[whatwg] Allow trailing slash in always-empty HTML5 elements?
jg307 at cam.ac.uk
Wed Nov 29 14:18:44 PST 2006
Ian Hickson wrote:
> On Wed, 29 Nov 2006, Leons Petrazickis wrote:
>> This rigmarole is going to repeat on every site that has converted to
>> XHTML sent as text/html. People are emotionally invested in the idea of
>> trailing slashes. Websites have complex codebases, and going through
>> them removing trailing slashes on singleton elements would be very hard.
> If people want to make HTML5 syntactically compatible with XHTML1, such
> that XHTML1 documents don't cause syntax errors in HTML5, we'll have to do
> a whole lot more than just allowing trailing /s. I don't really see why
> that would be a goal, though. Going further, if we want to make documents
> in general compliant with HTML5, then we've got our work cut out for us --
> at least 78% of documents are syntactically incorrect today (not counting
> things like trailing /s in attributes, or missing DOCTYPEs -- if you
> include those, the number is more like 93%).
I tentatively support the idea that trailing slashes on "singleton"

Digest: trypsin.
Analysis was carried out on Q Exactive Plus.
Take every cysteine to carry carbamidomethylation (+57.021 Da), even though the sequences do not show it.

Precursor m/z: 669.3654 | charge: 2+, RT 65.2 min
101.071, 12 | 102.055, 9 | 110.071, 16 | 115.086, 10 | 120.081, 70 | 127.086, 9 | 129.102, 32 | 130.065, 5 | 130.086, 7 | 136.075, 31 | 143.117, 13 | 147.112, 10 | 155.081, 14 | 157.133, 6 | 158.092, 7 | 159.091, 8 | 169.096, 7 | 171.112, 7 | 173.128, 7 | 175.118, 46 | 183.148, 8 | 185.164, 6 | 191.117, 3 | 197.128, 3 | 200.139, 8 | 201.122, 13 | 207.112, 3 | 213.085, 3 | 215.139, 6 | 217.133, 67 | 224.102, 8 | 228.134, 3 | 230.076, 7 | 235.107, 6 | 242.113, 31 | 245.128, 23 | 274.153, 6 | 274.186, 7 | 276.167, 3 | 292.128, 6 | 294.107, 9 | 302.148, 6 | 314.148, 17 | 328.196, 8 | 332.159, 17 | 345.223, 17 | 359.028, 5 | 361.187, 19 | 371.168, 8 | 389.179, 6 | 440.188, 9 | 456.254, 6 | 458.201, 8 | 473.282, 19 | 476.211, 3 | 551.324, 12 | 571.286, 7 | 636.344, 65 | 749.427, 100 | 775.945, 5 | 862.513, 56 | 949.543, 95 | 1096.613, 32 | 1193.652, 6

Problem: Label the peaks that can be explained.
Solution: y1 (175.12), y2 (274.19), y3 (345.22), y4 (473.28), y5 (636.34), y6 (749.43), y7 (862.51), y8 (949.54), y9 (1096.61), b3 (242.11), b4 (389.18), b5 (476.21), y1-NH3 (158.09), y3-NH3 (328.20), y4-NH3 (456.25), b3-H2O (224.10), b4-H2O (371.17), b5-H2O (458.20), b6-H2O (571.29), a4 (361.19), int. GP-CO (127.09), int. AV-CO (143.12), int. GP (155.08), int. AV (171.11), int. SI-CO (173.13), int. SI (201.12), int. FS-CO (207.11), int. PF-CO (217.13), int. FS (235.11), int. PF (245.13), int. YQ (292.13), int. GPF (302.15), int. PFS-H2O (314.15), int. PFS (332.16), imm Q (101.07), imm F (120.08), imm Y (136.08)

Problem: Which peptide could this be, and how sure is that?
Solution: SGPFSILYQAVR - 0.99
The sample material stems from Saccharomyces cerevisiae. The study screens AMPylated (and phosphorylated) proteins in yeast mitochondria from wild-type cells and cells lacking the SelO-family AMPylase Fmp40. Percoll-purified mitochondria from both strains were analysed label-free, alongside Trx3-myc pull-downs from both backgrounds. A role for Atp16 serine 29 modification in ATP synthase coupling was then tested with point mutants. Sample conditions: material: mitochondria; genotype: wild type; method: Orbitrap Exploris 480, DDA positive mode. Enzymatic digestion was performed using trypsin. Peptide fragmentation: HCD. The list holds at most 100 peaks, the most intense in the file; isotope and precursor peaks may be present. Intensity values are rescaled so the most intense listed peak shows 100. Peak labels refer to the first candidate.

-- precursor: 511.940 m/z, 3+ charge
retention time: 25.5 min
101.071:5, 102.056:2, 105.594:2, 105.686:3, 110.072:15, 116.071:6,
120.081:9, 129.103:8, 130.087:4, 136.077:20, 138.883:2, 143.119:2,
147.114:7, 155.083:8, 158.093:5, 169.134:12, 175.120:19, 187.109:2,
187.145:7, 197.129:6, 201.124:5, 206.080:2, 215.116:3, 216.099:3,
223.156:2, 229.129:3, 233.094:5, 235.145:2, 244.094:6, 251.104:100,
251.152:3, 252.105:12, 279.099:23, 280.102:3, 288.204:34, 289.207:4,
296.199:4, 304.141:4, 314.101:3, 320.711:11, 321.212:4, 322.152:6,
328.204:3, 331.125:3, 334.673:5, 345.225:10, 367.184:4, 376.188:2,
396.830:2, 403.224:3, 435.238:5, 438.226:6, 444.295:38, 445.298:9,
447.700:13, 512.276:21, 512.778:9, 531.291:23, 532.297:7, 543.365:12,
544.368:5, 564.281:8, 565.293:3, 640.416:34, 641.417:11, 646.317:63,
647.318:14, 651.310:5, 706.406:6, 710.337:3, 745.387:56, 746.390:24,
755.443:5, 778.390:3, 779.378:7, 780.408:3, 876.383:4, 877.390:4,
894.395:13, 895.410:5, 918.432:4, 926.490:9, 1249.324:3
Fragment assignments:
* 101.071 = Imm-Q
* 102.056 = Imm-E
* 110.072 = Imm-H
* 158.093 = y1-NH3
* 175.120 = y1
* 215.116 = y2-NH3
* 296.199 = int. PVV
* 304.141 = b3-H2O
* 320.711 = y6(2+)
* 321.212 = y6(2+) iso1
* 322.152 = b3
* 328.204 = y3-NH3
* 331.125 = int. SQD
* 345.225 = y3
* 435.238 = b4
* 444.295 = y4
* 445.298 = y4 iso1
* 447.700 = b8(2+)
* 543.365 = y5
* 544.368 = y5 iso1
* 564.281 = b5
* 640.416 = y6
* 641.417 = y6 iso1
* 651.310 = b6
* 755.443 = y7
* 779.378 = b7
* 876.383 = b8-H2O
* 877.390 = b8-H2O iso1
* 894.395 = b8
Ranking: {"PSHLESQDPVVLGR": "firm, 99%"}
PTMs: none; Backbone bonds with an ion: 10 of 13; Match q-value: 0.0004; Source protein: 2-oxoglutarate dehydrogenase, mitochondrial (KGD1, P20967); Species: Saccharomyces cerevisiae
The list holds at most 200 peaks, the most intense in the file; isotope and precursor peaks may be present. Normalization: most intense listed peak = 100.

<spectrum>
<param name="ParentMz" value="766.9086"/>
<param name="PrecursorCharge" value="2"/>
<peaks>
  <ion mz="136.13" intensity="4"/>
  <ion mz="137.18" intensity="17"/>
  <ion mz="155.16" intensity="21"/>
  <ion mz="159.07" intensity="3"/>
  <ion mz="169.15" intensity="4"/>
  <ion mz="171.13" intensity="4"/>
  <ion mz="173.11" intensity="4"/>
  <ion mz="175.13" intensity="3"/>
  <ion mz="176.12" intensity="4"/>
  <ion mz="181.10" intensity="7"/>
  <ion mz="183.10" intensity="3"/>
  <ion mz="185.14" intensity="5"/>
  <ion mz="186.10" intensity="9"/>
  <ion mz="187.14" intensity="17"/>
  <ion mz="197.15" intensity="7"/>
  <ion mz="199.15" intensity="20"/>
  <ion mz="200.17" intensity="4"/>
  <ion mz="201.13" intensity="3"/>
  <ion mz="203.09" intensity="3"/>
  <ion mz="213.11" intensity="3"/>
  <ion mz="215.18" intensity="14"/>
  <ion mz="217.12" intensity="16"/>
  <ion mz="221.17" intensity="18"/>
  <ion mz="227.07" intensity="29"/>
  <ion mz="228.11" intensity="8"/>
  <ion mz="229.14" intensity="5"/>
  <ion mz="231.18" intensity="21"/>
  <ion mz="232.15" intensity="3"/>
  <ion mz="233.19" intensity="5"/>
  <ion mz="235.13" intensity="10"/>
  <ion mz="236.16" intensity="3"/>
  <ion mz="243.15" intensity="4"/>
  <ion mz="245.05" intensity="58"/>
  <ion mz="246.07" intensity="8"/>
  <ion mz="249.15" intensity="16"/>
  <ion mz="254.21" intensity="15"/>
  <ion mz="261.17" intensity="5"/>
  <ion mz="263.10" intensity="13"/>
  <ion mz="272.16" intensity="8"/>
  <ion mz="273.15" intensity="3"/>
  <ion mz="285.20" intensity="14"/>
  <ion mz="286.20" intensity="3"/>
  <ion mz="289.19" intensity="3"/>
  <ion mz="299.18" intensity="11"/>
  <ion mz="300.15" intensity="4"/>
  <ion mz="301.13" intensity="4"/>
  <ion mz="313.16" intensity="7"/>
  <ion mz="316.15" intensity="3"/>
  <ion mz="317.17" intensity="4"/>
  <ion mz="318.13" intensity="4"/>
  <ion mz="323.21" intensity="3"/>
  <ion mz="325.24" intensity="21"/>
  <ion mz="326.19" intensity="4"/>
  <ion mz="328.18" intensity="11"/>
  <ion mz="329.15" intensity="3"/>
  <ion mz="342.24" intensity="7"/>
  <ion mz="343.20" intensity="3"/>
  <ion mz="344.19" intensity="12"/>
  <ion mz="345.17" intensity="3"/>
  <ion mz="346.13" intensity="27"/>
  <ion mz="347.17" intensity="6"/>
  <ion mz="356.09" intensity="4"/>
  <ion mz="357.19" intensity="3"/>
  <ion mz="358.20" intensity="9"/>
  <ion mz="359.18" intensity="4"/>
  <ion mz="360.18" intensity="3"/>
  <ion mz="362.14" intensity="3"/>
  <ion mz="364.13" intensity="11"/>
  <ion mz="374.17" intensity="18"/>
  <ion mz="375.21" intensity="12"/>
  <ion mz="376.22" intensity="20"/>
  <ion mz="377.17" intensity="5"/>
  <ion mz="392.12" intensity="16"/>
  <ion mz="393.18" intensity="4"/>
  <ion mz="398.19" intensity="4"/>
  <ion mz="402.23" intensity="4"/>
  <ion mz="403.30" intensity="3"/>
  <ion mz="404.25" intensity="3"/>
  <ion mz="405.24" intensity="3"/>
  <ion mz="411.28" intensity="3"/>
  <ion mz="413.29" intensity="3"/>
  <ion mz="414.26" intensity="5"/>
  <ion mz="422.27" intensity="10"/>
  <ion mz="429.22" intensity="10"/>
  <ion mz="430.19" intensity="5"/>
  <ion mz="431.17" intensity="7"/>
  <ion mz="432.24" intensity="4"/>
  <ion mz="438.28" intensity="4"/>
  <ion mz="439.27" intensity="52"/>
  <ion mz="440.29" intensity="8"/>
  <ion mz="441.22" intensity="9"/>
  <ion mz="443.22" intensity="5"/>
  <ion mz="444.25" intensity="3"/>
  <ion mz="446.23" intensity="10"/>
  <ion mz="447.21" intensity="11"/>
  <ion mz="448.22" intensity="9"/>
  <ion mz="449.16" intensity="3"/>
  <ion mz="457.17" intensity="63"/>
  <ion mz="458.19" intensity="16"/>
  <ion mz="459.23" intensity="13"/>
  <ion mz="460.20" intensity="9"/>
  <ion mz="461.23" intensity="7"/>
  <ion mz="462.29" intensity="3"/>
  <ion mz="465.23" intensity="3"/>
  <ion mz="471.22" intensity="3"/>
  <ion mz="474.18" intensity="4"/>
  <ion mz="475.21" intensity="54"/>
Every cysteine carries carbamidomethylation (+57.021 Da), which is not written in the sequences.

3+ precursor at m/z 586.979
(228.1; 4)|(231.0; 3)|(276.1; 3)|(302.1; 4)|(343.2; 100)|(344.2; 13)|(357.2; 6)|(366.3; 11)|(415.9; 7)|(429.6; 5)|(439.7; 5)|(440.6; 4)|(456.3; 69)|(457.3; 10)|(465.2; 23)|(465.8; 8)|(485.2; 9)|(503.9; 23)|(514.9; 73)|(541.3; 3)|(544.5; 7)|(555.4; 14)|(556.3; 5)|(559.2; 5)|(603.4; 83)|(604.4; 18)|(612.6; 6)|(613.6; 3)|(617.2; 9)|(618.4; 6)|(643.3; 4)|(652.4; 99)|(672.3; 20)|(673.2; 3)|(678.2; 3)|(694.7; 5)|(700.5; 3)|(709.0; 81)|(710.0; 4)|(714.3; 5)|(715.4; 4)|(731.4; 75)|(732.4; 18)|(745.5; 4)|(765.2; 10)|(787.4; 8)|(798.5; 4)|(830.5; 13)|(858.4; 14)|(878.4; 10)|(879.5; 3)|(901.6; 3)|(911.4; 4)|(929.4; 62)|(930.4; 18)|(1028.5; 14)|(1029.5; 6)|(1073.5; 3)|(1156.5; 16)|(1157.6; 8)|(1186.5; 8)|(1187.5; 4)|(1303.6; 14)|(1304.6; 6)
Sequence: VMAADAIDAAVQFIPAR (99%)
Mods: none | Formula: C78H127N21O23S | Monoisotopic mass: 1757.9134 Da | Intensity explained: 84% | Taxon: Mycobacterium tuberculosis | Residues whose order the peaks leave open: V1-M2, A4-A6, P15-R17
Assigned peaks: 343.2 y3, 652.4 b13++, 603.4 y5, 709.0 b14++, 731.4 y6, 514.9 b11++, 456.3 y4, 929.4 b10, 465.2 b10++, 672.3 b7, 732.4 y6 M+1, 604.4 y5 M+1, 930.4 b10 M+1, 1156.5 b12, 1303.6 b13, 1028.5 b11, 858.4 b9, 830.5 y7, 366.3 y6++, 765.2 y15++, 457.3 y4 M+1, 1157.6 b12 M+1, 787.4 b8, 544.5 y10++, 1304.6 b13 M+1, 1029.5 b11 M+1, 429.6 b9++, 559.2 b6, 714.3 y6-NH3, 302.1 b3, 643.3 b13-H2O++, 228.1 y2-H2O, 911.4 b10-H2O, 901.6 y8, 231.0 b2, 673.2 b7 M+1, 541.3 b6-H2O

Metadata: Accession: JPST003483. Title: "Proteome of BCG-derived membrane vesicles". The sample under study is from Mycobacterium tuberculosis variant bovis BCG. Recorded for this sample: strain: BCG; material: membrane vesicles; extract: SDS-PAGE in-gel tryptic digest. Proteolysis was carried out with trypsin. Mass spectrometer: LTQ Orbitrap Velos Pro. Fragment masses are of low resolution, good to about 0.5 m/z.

elements should not be a parse error. I don't think it has any actual
technical merit but I think it will be helpful in getting developer
mindshare; a lot of people have drunk the "Zeldman Koolaid" and have the
ideas of XHTML, clean markup, CSS, and conformance to standards in
general all mushed together in their brain. For these people (who I
think represent the upper quartile of web developers in terms of
commitment to good markup) the trailing slash in empty elements is the
syntax of a new generation - it is a symbol that represents everything
that has changed in web design since 1996 - as intrinsically useless as
a fashionable designer label but just as seductive.
 I find that name quite confusing as it suggests there should only be
one in the entire document.
 c.f. the "code is poetry" comment in the Wordpress bug report
despite the fact that most here would argue HTML 4 as text/html is
considerably more poetic than XHTML as text/html.
"The universe doesn't care what you believe. The wonderful thing about
science is that it doesn't ask for your faith, it just asks for your
eyes" --- http://xkcd.com/c154.html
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